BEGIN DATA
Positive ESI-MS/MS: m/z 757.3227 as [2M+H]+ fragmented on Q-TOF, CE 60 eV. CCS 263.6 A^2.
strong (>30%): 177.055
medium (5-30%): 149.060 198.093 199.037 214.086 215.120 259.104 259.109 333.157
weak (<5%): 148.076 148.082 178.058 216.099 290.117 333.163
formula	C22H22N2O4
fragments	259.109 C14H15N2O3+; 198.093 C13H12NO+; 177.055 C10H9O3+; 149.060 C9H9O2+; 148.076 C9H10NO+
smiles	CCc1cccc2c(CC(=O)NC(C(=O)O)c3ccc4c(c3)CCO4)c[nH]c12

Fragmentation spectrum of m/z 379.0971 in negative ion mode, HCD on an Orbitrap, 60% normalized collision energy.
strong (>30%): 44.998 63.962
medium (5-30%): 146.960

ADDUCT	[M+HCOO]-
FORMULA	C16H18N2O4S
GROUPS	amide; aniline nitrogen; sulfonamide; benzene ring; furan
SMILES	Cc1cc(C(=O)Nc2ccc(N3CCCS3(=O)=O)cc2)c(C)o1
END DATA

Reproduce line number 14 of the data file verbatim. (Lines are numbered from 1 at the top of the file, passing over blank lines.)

SMILES	Cc1cc(C(=O)Nc2ccc(N3CCCS3(=O)=O)cc2)c(C)o1